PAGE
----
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VOL. 133 | NO. 183 | Friday, September 14, 2018

Bredesen Defends Wait-And-See Stand on Kavanaugh Nomination

By Bill Dries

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Democratic U.S. Senate contender Phil Bredesen met a crowd of 500 at Rhodes College Thursday, Sept. 13, that consisted mostly of supporters on what was originally planned as a debate with Republican rival Marsha Blackburn. Blackburn bowed out of the debate.

What became and was billed as a “Memphis Matters” forum featured Bredesen taking a few jabs at Blackburn and her absence and a few challenges from the audience to Bredesen’s centrist positions on some issues.

The most recent being President Donald Trump’s nomination of Brett Kavanaugh to the U.S. Supreme Court which is awaiting Senate confirmation.

The question from the audience was the last of the hour long forum before a standing room only crowd and drew the loudest applause.

Bredesen’s biggest applause line was when he defined the top issue of the statewide race as “the inability of Washington to get anything constructive done.”

He went into more detail Thursday on the Kavanaugh nomination after initially saying he was undecided the nomination, which has drawn vocal opposition from the Democratic minority in the Senate.

“I believe that the role of the Senate is not to replay previous election,” Bredesen began. “Elections have consequences and I believe that if someone is elected president -- whether it’s Barack Obama or Donald Trump or anyone else -- they have the right to appoint people to these judgeships. The role of the Senate is to advise and consent to find out if those people are qualified for that position.”

Just before the forum at Rhodes, Blackburn challenged Bredesen’s position that he is still undecided.

Blackburn, in the written statement, termed Kavanaugh “eminently qualified.”

“And there is no question he will uphold the rule of law. His extensive record speaks for itself,” she said in the statement. “There is nothing left to be determined – the facts are on the table.”

She accused Bredesen of “dodging making a commitment” and following advice from Senate Democratic leader Charles Schumer to “stay neutral as long as they can.”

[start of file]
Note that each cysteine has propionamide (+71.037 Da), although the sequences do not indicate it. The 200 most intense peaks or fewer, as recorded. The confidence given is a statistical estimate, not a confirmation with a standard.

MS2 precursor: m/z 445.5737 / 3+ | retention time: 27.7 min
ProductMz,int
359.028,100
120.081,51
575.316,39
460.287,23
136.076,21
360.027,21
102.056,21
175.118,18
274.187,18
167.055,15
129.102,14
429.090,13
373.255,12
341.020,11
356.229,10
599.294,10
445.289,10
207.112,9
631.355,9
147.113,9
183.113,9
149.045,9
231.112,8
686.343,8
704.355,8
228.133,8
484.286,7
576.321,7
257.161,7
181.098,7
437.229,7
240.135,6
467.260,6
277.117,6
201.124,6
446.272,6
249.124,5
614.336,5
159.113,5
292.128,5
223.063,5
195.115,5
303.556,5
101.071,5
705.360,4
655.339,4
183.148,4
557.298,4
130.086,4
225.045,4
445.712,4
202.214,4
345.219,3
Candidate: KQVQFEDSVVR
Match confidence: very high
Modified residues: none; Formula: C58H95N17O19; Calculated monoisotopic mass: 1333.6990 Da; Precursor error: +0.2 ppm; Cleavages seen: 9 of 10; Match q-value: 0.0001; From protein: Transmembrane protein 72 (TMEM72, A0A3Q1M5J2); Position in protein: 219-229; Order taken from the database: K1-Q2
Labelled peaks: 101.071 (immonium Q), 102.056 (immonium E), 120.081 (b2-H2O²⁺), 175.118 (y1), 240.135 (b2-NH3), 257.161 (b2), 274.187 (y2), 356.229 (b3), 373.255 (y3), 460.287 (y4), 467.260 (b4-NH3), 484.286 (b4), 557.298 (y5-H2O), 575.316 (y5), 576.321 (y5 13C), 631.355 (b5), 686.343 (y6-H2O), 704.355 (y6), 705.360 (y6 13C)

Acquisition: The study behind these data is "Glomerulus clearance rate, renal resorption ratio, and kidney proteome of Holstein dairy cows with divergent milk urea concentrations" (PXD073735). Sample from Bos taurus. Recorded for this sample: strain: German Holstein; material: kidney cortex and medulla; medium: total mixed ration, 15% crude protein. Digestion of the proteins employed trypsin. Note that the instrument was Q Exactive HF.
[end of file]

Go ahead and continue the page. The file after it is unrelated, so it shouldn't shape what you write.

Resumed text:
“Obviously, Phil Bredesen will not make that commitment to Tennesseans because he’ll only vote when and how Chuck Schumer tells him,” she said.

From the outset of the race for the Senate seat on the Nov. 6 ballot, Blackburn has accused Bredesen of being in league with Schumer and House Democratic leader Nancy Pelosi.

Bredesen has pointed to his vocal differences as Governor with the Affordable Care Act of the Obama administration and the criticism he faced when he cut the rolls of the TennCare program during his two terms in Nashville.

Bredesen criticized Blackburn’s approach to the nomination as part of the problem he sees with the Senate’s debate and review of Kavanaugh’s nomination.

“To my mind, in a nutshell, we need to get back to the days where the Senate is passing on the qualifications, the temperament and the ethics of the person and not simply reacting instantaneously to the party affiliation,” he told the Rhodes audience. “That difference has been evident in this campaign where my opponent within about six hours of his nomination said, ‘I’m for him. We don’t need hearings. We don’t need research. We don’t need anything else.’ I’ve just tried to take sort of a much more careful view of this, of saying I want to see what he’s about and then I’ll make a decision.”

Bredesen acknowledged the criticism he has taken from Democrats in some quarters in the last week for his wait and see attitude.

“There is no right answer there, whichever one I give half of the people that are for me are going to be opposed to the answer and there’s no good answer there,” he said. “But I think I owe that to them.”

He cited other controversies during his two terms as governor as he contrasted his experience as governor and, before that, as Nashville mayor to Blackburn’s political career as first a Tennessee legislator and then a member of Congress.

“When I ran for re-election after some really tough stuff – that’s when I made I made all of those TennCare changes and made a lot of people mad on both sides of the aisle and everything else – that was the election in which I became the first governor to win every county in the state,” Bredesen said.

“That happened not because of anything I said. It happened because of what I did,” he said. “And I think it’s really important to get people on all levels of government who actually got that experience of being where the rubber meets the road and know how to actually do things and make things work in the real world. That’s one where frankly I think I’ve got an enormous advantage over my opponent in this case.”

The forum was moderated by Memphis Branch NAACP president and former Shelby County Commissioner Deidre Malone with questions submitted in writing and read by those at the forum and Malone reading questions submitted by Twitter.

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